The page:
IoT Journal – Sep 28, 2015 – On-Ramp Wireless, a San Diego-based provider of long-range, low-power communication technology for machine-to-machine (M2M) systems, has changed its name to Ingenu as part of a rebranding process that also includes launching a network of access points across the United States. The company’s Random Phase Multiple Access (RPMA) technology is so named because it enables thousands of devices to share a single radio channel. It was purpose-built for transmitting data over a wide area while consuming low power. Read More>>
Fierce Wireless – September 22, 2015 – The 3GPP took a big step forward last week in defining a new LTE standard designed for the low-power and low-bandwidth nature of the Internet of Things.
At a meeting in Phoenix the 3GPP’s radio access network working group agreed to standardize Narrowband-IoT, or NB-IoT. “The new technology will provide improved indoor coverage, support of massive number of low throughput devices, low delay sensitivity, ultra-low device cost, low device power consumption and optimized network architecture,” 3GPP said in a blog post. Read More>>
CIO Magazine – September 21, 2015 – The international body in charge of LTE will standardize a version of that technology specifically for the Internet of Things, taking on rival systems for connecting low-power equipment like parking meters and industrial sensors. Read More>>
Tens of thousands of people flocked to Las Vegas last week to participate in the latest version of CTIA’s Super Mobility Show. The event turned out to be a big success, gathering many leading industry minds and personalities into one common space. Even among all of the event’s noise, we happened to make a bit of a splash. Here are a few things that stood out to us…
5G is the new flavor for cellular carriers. Keynotes throughout the conference made reference to the newest technology revolution – despite AT&T’s plea to calm down. Time sure flies, when less than four years ago we were talking about 4G! I wonder when we’re going to get to the point when we’re skipping generations 😉 Next: 7G…anyone?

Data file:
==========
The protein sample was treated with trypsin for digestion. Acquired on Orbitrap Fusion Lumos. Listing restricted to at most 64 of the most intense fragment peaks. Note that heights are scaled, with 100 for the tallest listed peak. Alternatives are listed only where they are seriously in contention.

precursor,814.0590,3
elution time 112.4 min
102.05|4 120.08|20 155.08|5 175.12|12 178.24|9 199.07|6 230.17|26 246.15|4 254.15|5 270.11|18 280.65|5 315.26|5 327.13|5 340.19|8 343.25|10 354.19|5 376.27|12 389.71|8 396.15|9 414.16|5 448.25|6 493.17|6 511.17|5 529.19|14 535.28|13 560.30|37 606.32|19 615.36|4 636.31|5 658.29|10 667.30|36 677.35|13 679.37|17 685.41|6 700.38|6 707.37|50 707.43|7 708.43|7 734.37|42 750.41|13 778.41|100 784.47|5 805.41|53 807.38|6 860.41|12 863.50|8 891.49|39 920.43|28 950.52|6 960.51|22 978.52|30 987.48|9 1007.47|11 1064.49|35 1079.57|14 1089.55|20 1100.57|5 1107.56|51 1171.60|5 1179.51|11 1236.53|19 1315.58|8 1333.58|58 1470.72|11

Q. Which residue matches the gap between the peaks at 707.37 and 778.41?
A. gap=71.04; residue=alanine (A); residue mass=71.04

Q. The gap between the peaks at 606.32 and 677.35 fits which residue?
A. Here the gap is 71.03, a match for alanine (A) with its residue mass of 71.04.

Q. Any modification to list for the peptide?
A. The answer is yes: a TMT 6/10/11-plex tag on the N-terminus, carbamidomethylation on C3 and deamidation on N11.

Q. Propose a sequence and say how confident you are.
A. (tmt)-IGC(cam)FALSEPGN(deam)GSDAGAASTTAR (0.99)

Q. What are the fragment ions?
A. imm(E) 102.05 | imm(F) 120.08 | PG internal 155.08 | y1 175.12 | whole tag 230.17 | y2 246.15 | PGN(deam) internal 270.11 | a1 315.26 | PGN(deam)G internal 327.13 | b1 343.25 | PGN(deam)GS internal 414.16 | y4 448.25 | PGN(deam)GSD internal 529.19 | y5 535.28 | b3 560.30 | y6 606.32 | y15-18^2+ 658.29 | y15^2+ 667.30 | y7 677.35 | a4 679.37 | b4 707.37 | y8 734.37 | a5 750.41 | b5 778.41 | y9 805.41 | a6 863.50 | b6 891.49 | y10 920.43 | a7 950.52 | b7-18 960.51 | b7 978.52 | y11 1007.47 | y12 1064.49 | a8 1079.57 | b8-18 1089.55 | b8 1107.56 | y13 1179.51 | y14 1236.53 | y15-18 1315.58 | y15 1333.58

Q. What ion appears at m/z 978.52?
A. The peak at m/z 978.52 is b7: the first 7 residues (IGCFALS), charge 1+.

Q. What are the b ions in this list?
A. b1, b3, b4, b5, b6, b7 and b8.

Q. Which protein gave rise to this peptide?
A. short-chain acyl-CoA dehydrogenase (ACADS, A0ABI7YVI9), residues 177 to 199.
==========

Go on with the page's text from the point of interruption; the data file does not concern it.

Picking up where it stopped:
Apple tried to crash the party (sort of). The event had a solid kick-off from…San Francisco? Apple made news revealing their latest product plans – a good way to kick off the Las Vegas-based mobility show.
Spectrum and Auctions. FCC chairman Tom Wheeler shared his confidence about the future of the 600 MHz auction possibly being announced for next year.
Wearables and people pretending to exercise were everywhere. It seems as though the trend on the show floor this year was to bring in fitness models to walk on treadmills, ride stationary bikes, and even just publicly stretch out.
Which brings us to our last (completely biased) highlight of the week: Ingenu. As previously noted, we made some waves with the announcement of our new brand and leadership team, along with the much-needed plan for the build-out of a nationwide M2M/IoT network. We captured our CEO’s thoughts in the video below. Enjoy!
EDN – September 15, 2015 – Wireless network technologies such as WiFi, ZigBee, and Bluetooth are fine for consumer applications of the Internet of Things (IoT), but many civic, industrial, and other IoT applications need to operate over vastly greater territory than these technologies can handle. Cellular and satellite machine-to-machine (M2M) technologies have traditionally filled the gap, but cost, power, and scalability concerns make these choices less appealing for the future. A number of low-power, wide-area networking (LP-WAN) alternatives have arisen that need careful consideration by developers looking to address these wide-ranging IoT applications. Read More>>
CIO Magazine – September 13, 2015 – While mobile operators often claim bragging rights to the fastest smartphone connections, another rivalry is heating up around networks that aren’t fast at all: Their claim to fame is that they don’t suck up power. Read More>>